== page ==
RICHARD CLARKE (Inventory Manager): I was at the near (NE) end of the inventory area when the alarm sounded, so I spent the first minute or so hustling my people (and some of Dudley’s) along toward Tech Support. That room filled up fast, and there was a bottleneck at the doors, so I sent a bunch of them up the hall toward the break room. As the crowd thinned, I saw Dudley going through the motions over by the big doors and remembered that was partly my responsibility too, so I joined him. As he said, we probably could have gotten all those doors closed in 2-3 minutes – which would work as long as the Mongols are not already at the gate. I ended up in Tech Support myself – the first open door into a secure area that I could find. We may need to think more about traffic flow – we’ve got 120 people out on the production floor, and they’ll pile up fast at a few points if we don’t manage their movement a little more. I know that’s like herding cats, and it won’t work out perfectly, but I think we end up with more people exposed for longer by letting them decide for themselves where to go, and then piling up in knots at a few doors. Just my opinion.
FRED: Yeah, I’m seeing a pattern here. Regarding the doors – do you see a better solution?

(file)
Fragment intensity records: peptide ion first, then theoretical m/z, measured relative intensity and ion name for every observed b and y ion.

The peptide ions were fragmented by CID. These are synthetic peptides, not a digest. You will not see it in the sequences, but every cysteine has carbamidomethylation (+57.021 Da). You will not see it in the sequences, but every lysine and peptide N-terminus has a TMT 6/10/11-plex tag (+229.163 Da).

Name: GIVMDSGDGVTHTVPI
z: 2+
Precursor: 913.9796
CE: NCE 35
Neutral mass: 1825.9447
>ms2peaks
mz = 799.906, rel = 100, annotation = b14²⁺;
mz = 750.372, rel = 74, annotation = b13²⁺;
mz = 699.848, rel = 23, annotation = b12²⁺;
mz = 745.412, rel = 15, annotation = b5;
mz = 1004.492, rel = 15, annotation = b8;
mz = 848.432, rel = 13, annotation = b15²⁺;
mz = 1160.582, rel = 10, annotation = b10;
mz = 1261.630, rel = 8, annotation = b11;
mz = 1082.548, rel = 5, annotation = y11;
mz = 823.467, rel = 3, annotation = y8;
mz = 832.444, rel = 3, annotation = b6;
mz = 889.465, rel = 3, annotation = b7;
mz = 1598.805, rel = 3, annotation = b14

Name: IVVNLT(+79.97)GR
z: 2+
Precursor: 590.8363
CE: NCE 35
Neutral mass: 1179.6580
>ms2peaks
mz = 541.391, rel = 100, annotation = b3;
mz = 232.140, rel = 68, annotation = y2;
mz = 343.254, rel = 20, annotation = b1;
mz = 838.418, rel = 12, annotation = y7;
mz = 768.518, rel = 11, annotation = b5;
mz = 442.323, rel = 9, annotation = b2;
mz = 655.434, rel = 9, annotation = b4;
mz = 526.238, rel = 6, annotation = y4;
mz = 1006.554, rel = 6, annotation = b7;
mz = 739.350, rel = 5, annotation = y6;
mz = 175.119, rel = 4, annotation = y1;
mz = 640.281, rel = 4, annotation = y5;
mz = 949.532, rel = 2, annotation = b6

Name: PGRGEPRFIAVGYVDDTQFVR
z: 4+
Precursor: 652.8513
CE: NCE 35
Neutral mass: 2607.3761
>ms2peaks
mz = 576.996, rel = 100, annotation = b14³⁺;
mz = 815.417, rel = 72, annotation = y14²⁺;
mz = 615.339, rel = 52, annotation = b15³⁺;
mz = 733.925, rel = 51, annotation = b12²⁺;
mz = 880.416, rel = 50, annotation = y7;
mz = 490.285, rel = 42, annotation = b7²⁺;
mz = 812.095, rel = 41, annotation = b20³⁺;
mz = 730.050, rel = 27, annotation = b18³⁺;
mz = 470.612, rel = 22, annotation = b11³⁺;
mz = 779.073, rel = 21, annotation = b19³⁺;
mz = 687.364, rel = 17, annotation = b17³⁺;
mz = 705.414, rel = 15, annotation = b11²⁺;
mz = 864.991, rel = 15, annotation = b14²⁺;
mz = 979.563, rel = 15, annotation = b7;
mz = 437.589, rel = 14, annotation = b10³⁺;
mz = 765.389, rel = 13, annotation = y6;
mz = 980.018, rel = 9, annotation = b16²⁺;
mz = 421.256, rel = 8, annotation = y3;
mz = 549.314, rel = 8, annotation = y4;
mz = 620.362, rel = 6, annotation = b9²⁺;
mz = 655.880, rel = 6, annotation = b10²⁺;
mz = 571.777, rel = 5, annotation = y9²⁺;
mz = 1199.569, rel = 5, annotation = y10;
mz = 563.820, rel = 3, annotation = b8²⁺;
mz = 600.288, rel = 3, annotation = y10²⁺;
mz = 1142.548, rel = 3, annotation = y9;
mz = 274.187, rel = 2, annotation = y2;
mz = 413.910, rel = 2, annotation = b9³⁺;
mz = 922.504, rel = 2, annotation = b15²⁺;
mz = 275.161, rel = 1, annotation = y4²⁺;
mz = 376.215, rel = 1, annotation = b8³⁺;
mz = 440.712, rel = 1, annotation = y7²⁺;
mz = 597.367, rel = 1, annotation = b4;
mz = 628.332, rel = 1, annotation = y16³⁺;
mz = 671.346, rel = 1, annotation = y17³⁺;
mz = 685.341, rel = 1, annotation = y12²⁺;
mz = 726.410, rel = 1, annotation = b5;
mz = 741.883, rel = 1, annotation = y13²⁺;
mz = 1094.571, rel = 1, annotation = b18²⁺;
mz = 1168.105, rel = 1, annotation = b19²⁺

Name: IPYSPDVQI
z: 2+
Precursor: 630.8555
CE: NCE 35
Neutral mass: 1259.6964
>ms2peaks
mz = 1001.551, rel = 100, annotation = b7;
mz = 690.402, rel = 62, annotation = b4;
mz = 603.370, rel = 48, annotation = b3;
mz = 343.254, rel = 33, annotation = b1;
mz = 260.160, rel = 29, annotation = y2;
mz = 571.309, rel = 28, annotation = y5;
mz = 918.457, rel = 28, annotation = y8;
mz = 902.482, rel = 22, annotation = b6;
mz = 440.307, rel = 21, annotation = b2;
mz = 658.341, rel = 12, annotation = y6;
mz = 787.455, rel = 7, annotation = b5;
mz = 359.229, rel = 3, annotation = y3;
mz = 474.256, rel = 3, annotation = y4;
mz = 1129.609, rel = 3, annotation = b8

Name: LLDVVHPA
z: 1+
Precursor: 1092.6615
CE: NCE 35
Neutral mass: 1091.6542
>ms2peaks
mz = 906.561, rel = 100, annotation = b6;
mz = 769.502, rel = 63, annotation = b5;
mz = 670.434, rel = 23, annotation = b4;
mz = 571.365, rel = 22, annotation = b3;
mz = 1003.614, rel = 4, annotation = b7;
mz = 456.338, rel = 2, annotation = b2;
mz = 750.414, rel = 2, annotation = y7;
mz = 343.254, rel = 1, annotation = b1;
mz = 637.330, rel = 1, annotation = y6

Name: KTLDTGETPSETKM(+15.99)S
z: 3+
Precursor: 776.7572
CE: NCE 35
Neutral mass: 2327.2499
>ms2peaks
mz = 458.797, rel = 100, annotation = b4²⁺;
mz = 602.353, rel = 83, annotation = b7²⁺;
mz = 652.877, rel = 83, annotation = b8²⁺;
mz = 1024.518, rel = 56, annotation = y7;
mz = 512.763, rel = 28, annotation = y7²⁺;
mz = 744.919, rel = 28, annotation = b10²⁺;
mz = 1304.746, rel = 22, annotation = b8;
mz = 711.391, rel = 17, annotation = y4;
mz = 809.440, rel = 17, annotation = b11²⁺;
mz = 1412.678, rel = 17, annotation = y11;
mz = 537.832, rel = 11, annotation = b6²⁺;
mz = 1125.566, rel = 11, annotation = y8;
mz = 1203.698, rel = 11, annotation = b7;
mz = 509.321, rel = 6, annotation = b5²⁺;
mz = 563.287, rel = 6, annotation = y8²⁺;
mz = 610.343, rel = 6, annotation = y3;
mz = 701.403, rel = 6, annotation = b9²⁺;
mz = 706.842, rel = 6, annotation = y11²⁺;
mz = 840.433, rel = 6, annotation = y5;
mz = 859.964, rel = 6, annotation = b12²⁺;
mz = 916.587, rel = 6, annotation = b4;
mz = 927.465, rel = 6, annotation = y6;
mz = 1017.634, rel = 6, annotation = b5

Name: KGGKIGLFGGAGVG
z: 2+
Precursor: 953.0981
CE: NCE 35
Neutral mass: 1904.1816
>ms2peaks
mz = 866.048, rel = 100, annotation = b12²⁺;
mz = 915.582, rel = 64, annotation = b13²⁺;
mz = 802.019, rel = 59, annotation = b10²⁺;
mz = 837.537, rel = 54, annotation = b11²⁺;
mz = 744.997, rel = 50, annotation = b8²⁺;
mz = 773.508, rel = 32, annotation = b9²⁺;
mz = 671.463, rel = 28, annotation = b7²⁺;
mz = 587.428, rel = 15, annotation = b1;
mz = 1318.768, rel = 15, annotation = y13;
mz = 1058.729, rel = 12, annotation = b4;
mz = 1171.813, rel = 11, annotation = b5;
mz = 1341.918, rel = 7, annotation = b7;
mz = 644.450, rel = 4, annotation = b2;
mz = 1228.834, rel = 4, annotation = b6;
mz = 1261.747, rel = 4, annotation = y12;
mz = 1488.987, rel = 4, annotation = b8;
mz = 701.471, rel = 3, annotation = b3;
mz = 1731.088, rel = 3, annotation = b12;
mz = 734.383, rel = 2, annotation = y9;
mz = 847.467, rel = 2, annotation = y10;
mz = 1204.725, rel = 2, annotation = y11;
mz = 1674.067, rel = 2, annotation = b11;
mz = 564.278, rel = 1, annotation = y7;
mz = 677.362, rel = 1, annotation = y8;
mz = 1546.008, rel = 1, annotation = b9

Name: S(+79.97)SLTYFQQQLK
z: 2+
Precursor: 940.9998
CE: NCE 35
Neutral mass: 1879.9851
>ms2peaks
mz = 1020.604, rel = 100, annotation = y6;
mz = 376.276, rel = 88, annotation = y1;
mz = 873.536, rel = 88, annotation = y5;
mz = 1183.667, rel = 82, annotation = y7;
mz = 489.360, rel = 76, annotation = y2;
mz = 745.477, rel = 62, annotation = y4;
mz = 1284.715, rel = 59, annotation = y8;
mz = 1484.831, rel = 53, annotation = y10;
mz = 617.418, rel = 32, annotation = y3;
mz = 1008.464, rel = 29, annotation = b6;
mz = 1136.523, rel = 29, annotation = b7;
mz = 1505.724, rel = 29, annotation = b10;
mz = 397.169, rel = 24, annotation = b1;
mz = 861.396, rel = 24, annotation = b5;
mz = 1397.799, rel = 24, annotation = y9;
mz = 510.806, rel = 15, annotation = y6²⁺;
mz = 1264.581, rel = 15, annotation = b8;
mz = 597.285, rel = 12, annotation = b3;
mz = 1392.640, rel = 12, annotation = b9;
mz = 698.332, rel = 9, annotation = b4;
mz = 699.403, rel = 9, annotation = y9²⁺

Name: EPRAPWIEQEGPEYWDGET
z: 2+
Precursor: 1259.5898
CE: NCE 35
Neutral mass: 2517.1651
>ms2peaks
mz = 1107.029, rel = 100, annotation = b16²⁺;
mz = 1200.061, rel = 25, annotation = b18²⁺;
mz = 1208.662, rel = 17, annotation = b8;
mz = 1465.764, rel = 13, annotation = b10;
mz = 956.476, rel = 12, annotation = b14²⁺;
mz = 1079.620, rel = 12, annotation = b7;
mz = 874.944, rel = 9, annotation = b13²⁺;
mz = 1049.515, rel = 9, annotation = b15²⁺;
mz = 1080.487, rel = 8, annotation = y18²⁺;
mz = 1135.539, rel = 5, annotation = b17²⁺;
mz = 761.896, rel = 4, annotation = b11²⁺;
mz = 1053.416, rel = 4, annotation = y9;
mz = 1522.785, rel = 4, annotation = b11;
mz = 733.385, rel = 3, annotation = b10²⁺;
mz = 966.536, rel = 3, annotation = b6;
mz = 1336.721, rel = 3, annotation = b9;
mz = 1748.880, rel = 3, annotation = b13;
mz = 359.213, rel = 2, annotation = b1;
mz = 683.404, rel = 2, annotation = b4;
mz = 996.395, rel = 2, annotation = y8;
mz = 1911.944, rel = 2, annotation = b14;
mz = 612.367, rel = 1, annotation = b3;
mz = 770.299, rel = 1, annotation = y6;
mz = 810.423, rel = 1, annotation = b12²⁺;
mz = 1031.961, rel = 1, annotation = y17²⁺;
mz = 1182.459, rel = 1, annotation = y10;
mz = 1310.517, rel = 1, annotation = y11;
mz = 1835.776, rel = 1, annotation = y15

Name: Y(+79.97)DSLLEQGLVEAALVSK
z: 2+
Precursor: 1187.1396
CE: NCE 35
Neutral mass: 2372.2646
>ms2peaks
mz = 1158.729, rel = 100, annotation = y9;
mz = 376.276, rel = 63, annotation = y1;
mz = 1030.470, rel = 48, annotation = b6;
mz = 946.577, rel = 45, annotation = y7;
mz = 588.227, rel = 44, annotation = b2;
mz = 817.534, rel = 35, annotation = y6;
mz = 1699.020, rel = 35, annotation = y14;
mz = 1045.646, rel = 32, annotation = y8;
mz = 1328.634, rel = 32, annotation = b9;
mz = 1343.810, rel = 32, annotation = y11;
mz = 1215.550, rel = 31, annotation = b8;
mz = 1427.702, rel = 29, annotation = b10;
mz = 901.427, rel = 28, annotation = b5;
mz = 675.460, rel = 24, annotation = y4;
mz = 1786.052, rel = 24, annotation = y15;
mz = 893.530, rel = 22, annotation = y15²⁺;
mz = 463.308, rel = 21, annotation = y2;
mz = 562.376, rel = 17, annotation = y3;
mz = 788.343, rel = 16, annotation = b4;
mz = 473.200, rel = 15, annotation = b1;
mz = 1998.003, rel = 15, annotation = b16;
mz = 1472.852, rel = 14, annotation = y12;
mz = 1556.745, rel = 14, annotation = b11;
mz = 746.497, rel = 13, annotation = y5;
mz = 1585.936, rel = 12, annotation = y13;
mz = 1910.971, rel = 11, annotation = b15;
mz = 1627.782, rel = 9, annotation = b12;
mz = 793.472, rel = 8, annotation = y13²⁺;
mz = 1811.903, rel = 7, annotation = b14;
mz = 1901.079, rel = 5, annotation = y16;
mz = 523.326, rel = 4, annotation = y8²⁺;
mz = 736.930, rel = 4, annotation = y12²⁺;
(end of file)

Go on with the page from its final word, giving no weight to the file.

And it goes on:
RICHARD: Well, the obvious one is that you have a security guard posted in Shipping and Receiving – maybe the doors should become his primary responsibility. With the doors already secured for this exercise, maybe he didn’t think of that as his task, but it seems reasonable. Another approach may be for me – or Dudley, or each of us – to designate a couple of our people as door monitors; we can’t be sure that any one person will be down at that end at any particular moment, but redundancy is a good thing, right?
FRED: OK. We’ll come back to that; I think you’re on the right track. Let’s move on though for now. Bill, anything to add about Tech Support as a lockdown area? We’ll get to your security role in a minute.
BILL HARRIS (Technical Support, Oscar-4): No, Mr. Schmidt. Richard’s points are all good from my point of view.
FRED: All right then. Floyd, do you want to cover the rest of the folks that started in the front end of the building?